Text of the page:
Upon discharge from Massachusetts General Hospital, Plaintiff was admitted to New York Presbyterian Hospital for an eighteen-day stay as an inpatient. Ex. B at 686. At one point during this stay she needed a nasogastric tube placed, which she resisted, requiring that she be sedated for insertion. Id. Once she reached 94 pounds, she was discharged and continued treatment at Timberline Knolls Residential Treatment Center in Illinois. Id. After five weeks of treatment, benefits were denied to her and she was discharged on July 25, 2012. Id. Plaintiff thereafter returned to treatment as an outpatient at Renfrew Center from August 1, 2012 until September 14, 2012. Id. She returned to school, including playing soccer but was soon injured and could not play, which devastated her. Id.

         C. Plaintiff's Admission to Avalon Hills Treatment Center

         On November 14, 2012, Plaintiff was admitted to Avalon Hills in Logan, Utah for inpatient residential treatment of Anorexia Nervosa and Generalized Anxiety Disorder. Ex. B at 548, 1088-95. Upon admission, Plaintiff weighed 94.4 pounds, reached 60.5 inches in height, had a BMI of 18.13 and suffered from bradycardia (abnormally slow heart rate) and orthostatic hypotension (low blood pressure which causes dizziness). Id. at 548-49, 669. She had suffered numerous side effects of her disorder, having not grown since she was twelve years old, not yet had a menstrual cycle, and having impaired judgment and insight. Id. at 549, 668. She refused psychiatric medication, reported being sad for many days in a row, constantly worrying and not sleeping, with a history of past suicidal ideation. Id. at 668.

         The psychiatric intake treatment team at Avalon Hills recommended long term residential treatment designed specifically to treat eating disorders at that time. Ex. B at 668-70. Goals for Plaintiff and her parents were for Plaintiff to reach an initial target weight of 102 to 112 pounds, Plaintiff to be educated and challenged on allowing all foods in moderation, moved through the program maintaining goal weight, and be provided individual and group therapy. Id. at 548-49. Plaintiff's first few months in treatment were met with resistance from Plaintiff and Plaintiff continued to try and over exercise, manipulate her meal plan, or refuse medication. Id. at 654-56, 693-99.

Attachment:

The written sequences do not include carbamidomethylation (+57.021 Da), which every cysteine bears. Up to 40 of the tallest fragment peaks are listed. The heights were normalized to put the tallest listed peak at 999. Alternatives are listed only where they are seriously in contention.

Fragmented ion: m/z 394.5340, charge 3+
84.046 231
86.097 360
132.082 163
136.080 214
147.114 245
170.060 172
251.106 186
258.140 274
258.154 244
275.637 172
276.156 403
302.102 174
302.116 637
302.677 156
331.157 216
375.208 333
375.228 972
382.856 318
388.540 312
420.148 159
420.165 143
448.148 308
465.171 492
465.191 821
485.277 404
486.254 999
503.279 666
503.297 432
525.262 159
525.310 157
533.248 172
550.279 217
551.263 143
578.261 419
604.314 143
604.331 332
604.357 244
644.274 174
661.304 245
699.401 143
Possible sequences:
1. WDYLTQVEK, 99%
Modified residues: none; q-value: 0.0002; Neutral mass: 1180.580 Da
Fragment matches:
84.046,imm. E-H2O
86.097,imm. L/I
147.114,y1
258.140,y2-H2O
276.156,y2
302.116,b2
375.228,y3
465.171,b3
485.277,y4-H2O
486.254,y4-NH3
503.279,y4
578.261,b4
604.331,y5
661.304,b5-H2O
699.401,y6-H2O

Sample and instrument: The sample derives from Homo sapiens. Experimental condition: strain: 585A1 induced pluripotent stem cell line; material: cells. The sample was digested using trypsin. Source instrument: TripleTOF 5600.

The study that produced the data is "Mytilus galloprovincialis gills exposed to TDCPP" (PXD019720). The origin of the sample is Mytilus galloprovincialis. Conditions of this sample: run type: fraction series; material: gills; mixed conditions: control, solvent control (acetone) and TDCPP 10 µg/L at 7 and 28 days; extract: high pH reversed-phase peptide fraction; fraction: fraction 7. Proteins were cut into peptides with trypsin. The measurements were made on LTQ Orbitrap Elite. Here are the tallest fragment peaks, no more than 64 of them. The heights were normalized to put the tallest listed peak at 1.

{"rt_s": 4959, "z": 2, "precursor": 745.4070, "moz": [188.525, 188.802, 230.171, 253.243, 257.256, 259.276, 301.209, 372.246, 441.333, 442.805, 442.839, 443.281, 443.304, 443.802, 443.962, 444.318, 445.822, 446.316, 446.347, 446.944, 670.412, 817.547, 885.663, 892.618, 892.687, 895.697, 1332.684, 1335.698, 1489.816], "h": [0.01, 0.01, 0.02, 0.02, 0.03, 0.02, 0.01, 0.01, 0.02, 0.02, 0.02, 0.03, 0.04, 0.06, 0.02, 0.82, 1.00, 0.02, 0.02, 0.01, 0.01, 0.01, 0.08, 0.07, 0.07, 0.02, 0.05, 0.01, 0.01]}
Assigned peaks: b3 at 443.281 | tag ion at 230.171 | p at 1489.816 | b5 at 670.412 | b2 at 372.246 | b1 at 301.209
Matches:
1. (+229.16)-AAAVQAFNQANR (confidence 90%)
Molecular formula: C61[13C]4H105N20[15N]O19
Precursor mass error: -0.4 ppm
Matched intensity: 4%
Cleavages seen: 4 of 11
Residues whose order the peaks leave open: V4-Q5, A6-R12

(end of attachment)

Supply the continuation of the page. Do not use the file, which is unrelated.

D. Plaintiff's Treatment and Coverage Decisions by UBH

         When Plaintiff was admitted to Avalon Hills she was not insured by United, but by another insurer, which had approved benefits for residential treatment from admission on November 14, 2012 until December 31, 2012. Doc. 32 ¶ 46. On January 7, 2013, Mark Leudde, LPC (Licensed Professional Counselor) was assigned as Plaintiff's care advocate. Ex. B at 1088. Leudde conducted an Initial Facility-Based Review on behalf of UBH. Id. UBH is the entity responsible for making benefit coverage determinations for mental health and substance abuse services provided to United policyholders. See Id. at 1085. Leudde reported in his review that Plaintiff's height was 61 inches and weight was 107 pounds, 102% of her ideal body weight. Id. at 1091. He also reported that Plaintiff restricted food intake and over exercised but did not purge, binge, or have suicidal thoughts or depression. Id. at 1091-92. He further reported that Plaintiff had family issues, suffered from anxiety and impulsivity, and had to be supervised at meals. Id. Leudde approved coverage for Plaintiff at the residential treatment level of care ("RTC") from January 1, 2013 to January 7, 2013 on an administrative basis to allow an opportunity for a medical clinician to review the clinical information. Id. at 1094.

         On January 8, 2013, after Plaintiff had returned from a five-day pass at home with her family, Ex. B at 1103, Dr. Natalie Fitzgerald, a psychologist, performed a concurrent clinical review of Plaintiff's treatment records on UBH's behalf. Ex. B at 1096-1104, 1154-63. She noted that Plaintiff had sleep issues, waking 2-3 times per week where she would exercise and/or pace around the room, id. at 1102, and that Plaintiff was going to go on another 5-day pass to spend time with her family at the end of January. Id. Case notes from January 8, 2013 also reflected that Plaintiff had "poor impulse control" and had lost weight while on a home pass with family. Id. at 1156. Plaintiff's continued RTC treatment until January 10, 2013 was approved with an estimated stay of 2.5 weeks. Id. at 1161. The approval, as noted by Dr. Fitzgerald, was "per consumer's benefit plan and LOC [level of care] guideline." Id. at 1163.